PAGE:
Roasted Acorn Squash
This Roasted Acorn Squash is one of my favorite side dishes to make in the fall, and it’s one of the easiest acorn squash recipes you can make!
Squash is one of those ingredients where you don’t have to do much to it to make it taste good.
Because squash has a natural sweetness to it, I find roasting to be the best method, because it intensifies and caramelizes the sweetness and flavors in the squash.
When roasting acorn squash, I like to cut it into slices to maximize surface area for browning, then add a little maple butter to it, which enhances the flavors and gives it a sticky glazed exterior.
You can also roast it simply in slices with oil, salt, and spices like cinnamon or cloves, and end up with something delicious as well.
Cutting it into slices is really worthwhile, rather than just roasting the squash whole or in halves.
There are many varieties of squash, and each one is unique in its own way. The acorn variety has a flavor that’s more similar to a kabocha squash or traditional pumpkin, versus delicata or butternut. If you haven’t tried it yet, it’s time!
How to Make Roasted Acorn Squash:
Wash each acorn squash well, then trim the top and bottom off, and scoop out the inner seeds and strings:
I like using a melon baller to scrape out squash, because its edges are sharper than a regular spoon.
How to Cut Acorn Squash:
Lay the squash halves on its flat side, then cut into 1″ thick slices:
To make the maple butter, combine maple syrup, butter, cinnamon, cloves, and salt:
Microwave for 30-60 seconds until the butter is melted, then stir it together and brush onto the acorn squash slices:
If you don’t wish to do the maple butter, you can also make roasted acorn squash with the oil of your choice, such a coconut oil, olive oil, avocado oil, etc, and spices like cinnamon, cloves, nutmeg, allspice, and ginger.
There should be enough butter or oil to coat both sides of each squash slice:
Roast the acorn squash slices for 25 minutes on the first side, then flip them over and roast for another 15-20 minutes, until the acorn squash is soft and golden:
Can Acorn Squash skin be eaten? Yes, and I do eat the skins! Make sure the outside is washed well before baking.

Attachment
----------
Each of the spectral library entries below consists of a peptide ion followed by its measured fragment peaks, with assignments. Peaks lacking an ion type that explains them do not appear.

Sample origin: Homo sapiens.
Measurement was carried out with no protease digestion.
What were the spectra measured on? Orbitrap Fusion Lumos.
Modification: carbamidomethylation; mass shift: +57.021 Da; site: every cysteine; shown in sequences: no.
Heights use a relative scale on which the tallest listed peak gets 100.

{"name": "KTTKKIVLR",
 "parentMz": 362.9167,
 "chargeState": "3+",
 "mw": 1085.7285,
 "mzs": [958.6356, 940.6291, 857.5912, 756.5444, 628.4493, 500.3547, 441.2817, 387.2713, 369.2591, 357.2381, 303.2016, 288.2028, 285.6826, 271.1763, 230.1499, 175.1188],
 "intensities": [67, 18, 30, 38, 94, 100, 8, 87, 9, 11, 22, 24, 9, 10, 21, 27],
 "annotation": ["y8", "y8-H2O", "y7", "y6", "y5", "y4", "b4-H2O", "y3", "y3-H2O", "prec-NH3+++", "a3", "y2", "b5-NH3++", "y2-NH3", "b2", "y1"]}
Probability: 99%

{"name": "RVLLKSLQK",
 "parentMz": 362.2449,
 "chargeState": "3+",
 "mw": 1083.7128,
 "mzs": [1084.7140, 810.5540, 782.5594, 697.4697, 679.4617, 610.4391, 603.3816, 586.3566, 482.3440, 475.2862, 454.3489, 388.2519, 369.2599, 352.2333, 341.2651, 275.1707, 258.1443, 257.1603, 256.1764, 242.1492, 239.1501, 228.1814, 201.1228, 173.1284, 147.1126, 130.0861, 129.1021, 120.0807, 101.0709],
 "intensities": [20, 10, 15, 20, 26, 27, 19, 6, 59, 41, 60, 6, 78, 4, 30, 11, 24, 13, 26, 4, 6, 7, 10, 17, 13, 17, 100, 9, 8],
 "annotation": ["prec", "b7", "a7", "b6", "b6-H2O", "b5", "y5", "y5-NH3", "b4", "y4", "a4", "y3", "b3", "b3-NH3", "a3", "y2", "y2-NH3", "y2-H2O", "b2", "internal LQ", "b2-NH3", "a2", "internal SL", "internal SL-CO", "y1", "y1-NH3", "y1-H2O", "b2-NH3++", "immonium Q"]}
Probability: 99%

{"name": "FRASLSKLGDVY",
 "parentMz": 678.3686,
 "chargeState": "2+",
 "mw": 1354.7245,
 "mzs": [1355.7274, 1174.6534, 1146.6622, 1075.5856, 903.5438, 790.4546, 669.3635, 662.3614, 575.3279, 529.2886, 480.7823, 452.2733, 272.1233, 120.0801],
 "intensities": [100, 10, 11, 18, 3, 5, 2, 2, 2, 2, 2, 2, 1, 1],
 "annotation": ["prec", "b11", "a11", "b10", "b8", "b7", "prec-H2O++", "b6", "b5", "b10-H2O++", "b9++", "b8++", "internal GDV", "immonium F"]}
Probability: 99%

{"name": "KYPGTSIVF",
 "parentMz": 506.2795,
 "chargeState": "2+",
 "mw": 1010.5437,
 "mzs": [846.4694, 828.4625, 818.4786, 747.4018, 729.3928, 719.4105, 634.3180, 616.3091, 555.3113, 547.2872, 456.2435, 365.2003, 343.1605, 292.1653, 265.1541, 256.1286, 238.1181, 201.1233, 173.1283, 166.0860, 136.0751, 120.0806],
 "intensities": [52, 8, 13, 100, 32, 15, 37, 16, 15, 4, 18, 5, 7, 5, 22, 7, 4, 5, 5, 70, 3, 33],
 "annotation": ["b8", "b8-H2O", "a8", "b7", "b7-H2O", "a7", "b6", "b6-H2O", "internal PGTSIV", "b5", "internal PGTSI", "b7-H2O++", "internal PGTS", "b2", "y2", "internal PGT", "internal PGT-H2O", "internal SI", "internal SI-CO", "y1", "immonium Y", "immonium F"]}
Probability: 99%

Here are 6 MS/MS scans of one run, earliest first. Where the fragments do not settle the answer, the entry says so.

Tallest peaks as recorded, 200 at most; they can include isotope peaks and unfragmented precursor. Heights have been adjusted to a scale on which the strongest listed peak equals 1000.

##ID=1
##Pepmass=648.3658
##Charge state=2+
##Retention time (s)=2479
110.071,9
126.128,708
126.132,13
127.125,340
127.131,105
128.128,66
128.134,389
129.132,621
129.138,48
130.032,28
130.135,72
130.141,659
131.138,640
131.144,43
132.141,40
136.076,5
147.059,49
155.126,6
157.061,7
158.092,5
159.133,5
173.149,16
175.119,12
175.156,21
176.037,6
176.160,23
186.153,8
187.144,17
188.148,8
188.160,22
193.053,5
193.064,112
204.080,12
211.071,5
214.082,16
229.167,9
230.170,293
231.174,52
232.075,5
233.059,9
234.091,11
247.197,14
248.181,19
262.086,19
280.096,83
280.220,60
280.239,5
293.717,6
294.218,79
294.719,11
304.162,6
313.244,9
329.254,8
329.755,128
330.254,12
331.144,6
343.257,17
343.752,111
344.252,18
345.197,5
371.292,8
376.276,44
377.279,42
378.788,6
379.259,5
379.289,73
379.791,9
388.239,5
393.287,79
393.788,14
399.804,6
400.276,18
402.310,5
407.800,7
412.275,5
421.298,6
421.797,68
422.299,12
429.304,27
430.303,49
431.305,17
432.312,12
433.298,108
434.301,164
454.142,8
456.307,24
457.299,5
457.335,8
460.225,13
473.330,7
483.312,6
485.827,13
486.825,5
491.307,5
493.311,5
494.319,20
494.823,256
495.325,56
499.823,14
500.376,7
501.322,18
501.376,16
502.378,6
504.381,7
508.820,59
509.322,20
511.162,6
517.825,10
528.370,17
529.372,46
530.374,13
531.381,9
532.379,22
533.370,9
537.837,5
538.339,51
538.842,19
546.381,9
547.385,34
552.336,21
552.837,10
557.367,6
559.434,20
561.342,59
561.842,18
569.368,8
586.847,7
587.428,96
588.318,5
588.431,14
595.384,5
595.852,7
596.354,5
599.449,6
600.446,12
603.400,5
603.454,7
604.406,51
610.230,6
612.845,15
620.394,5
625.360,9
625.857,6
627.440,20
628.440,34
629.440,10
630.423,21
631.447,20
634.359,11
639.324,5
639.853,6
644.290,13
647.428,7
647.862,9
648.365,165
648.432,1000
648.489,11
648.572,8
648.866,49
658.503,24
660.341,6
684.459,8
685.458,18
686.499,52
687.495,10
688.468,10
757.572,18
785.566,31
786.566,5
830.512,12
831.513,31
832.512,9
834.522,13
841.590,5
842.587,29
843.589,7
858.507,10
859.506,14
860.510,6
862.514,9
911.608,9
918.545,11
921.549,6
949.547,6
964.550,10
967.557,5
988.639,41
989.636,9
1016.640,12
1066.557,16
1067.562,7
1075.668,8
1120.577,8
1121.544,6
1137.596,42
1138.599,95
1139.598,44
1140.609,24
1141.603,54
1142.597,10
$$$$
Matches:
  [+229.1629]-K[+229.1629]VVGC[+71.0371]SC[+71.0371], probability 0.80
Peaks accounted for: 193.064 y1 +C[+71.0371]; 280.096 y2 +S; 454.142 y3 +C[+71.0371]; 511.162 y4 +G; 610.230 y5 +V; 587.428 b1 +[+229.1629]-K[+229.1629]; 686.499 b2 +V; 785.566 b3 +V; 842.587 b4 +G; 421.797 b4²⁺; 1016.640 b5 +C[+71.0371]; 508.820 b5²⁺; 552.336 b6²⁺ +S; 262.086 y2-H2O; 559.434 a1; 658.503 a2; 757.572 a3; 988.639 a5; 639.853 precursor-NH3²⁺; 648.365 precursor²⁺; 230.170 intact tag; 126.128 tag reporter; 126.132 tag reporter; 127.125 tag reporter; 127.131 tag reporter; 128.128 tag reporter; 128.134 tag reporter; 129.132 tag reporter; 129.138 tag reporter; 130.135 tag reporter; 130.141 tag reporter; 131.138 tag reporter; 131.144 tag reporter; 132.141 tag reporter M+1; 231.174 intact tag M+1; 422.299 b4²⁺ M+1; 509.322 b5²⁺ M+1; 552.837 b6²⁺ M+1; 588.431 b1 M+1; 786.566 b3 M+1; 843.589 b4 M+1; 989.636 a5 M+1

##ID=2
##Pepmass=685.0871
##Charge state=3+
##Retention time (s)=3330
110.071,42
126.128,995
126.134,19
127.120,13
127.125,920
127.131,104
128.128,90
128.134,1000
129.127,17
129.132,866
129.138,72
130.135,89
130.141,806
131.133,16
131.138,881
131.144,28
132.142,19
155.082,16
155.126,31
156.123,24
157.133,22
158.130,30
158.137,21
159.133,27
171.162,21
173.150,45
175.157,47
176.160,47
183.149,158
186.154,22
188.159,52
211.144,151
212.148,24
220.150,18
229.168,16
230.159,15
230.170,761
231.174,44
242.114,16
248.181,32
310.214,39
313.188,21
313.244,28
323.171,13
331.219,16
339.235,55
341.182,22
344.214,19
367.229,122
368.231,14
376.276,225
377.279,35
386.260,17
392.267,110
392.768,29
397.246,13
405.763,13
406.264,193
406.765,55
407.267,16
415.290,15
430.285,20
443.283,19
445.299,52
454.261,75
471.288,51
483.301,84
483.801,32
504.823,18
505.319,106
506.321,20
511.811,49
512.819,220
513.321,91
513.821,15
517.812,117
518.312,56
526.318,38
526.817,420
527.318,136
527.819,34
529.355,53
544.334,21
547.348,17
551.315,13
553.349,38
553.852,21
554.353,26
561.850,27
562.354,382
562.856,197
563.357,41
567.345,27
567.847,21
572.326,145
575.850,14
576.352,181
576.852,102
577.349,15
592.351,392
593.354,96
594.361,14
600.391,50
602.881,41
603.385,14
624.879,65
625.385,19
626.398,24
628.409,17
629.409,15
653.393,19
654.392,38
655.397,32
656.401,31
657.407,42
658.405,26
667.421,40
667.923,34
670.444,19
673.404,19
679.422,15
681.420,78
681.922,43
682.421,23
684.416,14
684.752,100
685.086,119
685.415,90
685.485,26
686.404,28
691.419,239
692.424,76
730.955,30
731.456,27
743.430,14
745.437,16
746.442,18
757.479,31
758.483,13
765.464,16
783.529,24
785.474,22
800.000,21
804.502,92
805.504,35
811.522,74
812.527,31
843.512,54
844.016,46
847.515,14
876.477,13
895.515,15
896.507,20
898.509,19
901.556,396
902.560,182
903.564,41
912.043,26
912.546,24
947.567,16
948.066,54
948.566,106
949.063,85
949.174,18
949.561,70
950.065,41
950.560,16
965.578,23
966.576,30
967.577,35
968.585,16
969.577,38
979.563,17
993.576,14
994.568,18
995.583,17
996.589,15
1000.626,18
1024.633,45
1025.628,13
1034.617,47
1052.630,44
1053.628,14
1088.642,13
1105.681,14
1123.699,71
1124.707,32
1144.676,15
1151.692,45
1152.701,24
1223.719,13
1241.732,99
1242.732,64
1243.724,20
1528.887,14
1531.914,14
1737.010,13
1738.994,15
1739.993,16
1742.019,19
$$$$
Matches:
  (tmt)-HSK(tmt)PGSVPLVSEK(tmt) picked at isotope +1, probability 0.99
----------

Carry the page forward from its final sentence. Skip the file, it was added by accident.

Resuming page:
The one caveat is if the outside is heavily coated in wax, sometimes I’ll skip the skin.
Simply peel the skin off before eating if you want to discard it. I find that easier than peeling before baking.
Butternut Squash Soup is another one of my favorite squash recipes for the fall.
More Squash Recipes:
- Butternut Squash and Caramelized Onion Focaccia
- Spaghetti Squash with Rosemary Olive Oil and Parmesan
- Butternut Squash Crostini
- Butternut Squash Pizza
Roasted Acorn Squash
This Maple Acorn Squash is one of my favorite side dishes to make in the fall, and is incredibly easy to make!
- 2 acorn squash*
- 1/4 cup pure maple syrup
- 3 tbsp unsalted butter**
- 1/4 tsp ground cinnamon
- 1/8 tsp ground cloves
- 1/2 tsp salt
- Preheat the oven to 375F.
- Wash the squash well, then dry with a towel.
- Trim the top and bottom off each squash, then cut in half from top to bottom.
- Use a melon baller or spoon to remove the inner seeds and strings.
- Lay each acorn squash half on its flat side, and cut into 1-inch thick slices.
- Microwave together the maple syrup, butter, cinnamon, cloves, and salt for about 60 seconds, until the butter has melted. Stir well with a spoon.
- Place the acorn squash slices on a rimmed sheet pan in a single layer, then brush the maple butter onto both sides of the squash.
- Roast the squash for 25 minutes on the first side, then flip each slice over and bake for another 15-20 minutes, until caramelized and soft. Enjoy!
*The ones I use typically weigh 1.5 lbs each.
**You may use other types of fat, such as coconut oil or olive oil.
You may eat the skin of acorn squash. However, if you do not want to consume the skin, I find it easier to simply peel it off right before eating, rather than trying to peel the acorn squash before baking.
Did you make this recipe?
I'd love to know how it went!
Post updated in October 2018 with new photos, writing, and tips. Originally published in October 2012. This post contains an affiliate link.